our race including the Norwegian Christian Radich and the Portuguese Santa
 Maria Manuela. The cruise up to tower bridge was somewhat surreal and
 enjoyed by all. As we returned towards Greenwich the river was inundated
 with tall ships jostling for their allocated position in the parade. We
 found our spot and watched the square riggers maneuvering for position,
 including the Earl of Pembroke which carried the Ship Liaison officers. We
 cheered them as they passed and sang a special song for Ian who had done
 so much for us while we were in Woolwich including taking home bags of
 crew laundry which he returned washed and folded the next morning.

 At 1700 the parade began downriver. It was truly a sight to behold as
 square riggers from all around the world sailed down the Thames with Rona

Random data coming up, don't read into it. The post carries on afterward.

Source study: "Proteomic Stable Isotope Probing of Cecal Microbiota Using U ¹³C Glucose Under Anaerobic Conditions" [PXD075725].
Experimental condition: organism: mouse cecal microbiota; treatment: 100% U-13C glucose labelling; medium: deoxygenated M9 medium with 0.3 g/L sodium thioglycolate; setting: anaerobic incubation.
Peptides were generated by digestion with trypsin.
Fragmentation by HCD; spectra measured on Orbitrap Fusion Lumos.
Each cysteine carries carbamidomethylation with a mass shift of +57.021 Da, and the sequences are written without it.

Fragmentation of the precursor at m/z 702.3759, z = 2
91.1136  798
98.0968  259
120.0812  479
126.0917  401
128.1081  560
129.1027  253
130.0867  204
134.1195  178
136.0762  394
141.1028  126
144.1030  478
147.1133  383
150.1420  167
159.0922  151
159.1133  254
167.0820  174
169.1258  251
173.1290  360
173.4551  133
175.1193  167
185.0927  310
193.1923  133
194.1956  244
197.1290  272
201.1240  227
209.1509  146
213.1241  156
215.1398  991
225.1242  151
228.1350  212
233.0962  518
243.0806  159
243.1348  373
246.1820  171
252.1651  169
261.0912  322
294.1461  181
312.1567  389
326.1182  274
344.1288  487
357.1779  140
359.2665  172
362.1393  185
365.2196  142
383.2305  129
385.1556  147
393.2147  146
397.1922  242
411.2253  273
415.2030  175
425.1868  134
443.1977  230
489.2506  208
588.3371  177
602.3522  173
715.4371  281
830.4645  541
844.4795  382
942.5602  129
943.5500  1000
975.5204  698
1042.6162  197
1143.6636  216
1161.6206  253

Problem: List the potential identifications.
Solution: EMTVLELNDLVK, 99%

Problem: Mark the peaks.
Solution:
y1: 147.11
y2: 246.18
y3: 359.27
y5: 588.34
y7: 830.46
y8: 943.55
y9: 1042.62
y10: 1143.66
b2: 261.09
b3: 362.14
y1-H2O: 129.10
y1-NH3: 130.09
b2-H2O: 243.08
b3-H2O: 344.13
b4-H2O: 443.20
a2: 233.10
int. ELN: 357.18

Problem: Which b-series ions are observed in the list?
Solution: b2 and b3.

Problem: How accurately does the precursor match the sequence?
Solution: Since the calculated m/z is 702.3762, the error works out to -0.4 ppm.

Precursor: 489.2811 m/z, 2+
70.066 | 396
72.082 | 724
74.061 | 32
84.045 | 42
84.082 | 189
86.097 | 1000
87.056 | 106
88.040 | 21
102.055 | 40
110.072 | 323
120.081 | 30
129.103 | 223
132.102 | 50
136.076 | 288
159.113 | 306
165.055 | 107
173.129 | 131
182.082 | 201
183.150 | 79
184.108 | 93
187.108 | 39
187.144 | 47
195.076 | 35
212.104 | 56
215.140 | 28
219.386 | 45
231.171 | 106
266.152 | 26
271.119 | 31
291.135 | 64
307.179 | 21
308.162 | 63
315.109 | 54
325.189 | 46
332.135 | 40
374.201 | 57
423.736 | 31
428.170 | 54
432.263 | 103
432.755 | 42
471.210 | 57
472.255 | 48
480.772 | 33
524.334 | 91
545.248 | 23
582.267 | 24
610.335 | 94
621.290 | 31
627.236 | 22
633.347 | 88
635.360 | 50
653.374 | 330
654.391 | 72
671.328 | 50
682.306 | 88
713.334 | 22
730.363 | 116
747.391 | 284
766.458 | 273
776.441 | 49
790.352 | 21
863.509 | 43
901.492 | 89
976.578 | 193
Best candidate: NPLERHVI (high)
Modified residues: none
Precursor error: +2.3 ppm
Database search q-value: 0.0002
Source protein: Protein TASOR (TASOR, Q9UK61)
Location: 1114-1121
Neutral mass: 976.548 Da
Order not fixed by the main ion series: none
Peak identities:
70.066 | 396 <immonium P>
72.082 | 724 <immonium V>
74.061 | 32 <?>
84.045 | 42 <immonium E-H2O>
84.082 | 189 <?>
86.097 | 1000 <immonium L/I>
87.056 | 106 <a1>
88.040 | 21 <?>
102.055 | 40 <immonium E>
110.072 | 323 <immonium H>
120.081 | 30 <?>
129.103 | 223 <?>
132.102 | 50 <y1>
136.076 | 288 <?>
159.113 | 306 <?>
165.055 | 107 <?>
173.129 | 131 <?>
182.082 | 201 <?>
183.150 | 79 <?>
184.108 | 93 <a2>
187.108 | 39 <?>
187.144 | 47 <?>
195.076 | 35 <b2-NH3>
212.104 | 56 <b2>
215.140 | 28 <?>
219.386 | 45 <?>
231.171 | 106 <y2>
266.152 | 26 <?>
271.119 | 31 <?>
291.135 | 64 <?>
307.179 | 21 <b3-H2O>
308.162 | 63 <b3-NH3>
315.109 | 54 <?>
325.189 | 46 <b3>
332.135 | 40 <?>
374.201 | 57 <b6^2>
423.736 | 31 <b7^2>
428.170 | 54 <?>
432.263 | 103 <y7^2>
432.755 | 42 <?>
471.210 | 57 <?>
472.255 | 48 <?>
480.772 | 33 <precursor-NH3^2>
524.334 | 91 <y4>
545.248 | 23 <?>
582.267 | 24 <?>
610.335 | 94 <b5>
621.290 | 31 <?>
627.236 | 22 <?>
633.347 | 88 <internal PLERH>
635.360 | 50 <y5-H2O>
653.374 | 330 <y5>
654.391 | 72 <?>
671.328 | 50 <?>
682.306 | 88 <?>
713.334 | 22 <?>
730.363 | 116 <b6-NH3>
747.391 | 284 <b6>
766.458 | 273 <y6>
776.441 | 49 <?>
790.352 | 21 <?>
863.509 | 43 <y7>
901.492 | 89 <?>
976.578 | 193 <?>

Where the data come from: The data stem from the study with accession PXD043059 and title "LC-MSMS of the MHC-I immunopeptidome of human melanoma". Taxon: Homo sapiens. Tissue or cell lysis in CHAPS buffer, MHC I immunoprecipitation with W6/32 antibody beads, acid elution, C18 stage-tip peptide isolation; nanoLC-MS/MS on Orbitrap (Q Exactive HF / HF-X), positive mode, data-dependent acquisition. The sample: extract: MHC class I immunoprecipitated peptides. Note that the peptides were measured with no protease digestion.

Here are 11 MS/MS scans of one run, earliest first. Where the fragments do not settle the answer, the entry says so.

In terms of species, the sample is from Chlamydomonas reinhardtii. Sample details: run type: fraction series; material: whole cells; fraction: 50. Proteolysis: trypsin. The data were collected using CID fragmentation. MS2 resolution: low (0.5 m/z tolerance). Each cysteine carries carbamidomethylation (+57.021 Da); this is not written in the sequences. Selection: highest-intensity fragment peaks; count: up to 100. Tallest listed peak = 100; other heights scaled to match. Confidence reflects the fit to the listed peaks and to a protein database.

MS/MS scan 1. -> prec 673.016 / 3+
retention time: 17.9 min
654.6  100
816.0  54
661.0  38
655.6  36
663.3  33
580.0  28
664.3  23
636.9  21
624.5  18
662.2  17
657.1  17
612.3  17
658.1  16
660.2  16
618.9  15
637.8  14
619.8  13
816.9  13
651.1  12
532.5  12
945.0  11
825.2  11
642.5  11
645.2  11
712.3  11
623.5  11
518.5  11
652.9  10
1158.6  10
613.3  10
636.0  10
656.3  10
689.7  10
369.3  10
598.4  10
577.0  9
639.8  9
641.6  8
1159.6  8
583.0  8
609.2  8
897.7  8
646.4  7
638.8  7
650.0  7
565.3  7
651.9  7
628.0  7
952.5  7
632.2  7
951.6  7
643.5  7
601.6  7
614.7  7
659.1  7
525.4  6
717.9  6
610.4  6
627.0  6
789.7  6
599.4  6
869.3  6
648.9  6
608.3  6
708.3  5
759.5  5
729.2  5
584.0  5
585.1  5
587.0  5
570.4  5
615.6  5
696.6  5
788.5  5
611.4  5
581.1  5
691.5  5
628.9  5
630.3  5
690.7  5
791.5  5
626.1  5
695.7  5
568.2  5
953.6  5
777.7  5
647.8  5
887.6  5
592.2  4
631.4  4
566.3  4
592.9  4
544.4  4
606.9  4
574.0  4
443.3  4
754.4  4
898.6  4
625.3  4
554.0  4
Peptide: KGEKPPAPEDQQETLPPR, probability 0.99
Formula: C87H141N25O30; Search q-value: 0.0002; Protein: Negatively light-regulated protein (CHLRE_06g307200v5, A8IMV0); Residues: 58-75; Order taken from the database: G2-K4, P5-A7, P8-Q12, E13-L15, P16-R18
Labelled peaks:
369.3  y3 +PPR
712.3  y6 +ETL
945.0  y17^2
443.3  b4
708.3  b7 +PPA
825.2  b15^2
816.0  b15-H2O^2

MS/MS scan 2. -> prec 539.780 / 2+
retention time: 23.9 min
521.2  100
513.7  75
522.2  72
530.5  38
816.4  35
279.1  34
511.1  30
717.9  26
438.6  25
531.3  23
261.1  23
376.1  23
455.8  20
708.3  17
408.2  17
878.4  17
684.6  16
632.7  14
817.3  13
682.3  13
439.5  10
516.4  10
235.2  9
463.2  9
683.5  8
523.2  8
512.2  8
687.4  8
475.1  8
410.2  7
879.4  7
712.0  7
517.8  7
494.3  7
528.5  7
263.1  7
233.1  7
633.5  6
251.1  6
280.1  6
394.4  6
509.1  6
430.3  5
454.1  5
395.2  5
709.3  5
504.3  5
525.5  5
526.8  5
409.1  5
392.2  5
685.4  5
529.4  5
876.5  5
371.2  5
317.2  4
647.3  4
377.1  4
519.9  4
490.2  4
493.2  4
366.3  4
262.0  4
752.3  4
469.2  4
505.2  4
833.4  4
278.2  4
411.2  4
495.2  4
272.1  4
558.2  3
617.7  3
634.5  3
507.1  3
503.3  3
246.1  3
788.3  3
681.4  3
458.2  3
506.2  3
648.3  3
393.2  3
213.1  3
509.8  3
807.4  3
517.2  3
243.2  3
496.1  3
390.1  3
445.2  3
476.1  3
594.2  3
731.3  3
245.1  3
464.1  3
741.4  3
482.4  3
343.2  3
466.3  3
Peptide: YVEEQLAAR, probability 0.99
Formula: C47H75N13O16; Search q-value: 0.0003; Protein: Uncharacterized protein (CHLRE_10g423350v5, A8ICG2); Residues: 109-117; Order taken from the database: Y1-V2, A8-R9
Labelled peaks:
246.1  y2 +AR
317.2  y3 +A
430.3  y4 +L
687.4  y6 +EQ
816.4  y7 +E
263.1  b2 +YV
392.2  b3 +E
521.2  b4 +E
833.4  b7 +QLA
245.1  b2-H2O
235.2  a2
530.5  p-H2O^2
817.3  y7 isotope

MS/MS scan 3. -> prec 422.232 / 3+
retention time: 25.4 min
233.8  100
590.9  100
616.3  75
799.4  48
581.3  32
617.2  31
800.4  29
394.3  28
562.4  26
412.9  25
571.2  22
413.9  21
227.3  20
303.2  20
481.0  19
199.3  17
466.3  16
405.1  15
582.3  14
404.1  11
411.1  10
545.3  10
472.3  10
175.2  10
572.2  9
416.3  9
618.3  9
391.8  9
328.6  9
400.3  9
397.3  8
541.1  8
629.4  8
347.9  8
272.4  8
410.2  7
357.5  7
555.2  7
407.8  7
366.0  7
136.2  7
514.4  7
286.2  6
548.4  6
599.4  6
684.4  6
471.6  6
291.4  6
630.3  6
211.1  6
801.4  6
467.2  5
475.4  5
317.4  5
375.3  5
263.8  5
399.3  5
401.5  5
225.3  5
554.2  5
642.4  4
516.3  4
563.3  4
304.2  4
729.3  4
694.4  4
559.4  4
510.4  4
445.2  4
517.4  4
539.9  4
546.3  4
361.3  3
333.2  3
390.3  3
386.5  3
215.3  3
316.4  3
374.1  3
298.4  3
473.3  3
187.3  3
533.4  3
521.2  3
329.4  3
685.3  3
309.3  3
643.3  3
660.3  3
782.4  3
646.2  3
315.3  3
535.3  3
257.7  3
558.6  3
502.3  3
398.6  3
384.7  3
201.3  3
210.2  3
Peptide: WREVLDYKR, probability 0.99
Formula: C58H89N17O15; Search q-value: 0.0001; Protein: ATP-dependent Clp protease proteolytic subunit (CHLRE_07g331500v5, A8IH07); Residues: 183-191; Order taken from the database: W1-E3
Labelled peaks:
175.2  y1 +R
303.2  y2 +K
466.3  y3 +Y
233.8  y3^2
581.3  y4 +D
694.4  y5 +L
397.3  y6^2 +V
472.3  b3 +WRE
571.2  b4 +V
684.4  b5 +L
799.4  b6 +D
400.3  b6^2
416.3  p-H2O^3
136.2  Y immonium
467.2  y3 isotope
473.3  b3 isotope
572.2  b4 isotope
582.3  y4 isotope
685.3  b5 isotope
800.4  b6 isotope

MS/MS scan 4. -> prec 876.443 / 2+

II in the middle of the action. The crew were on fine form, showcasing our
 repertoire of songs and chants as we passed the thousands of people lining
 the shore at Greenwich and Woolwich. We played to the crowd in true Rona
 fashion and they responded well. We may not have had the biggest boat but
 we certainly had the noisiest.

 Having passed the mayor of Woolwich we set out along the Thames towards
 the open sea, settling back into our normal sailing routine after the
 excitement of London. White Watch served a dinner of corned beef hash and
 Smash potato followed by brownies for dessert. Easter eggs were consumed
 long into the night watch. We passed Southend pier at approximately 2130
 hours, this time under the cover of darkness.

 We sailed down the princess channel with Hosanna, Peter Von Danzig and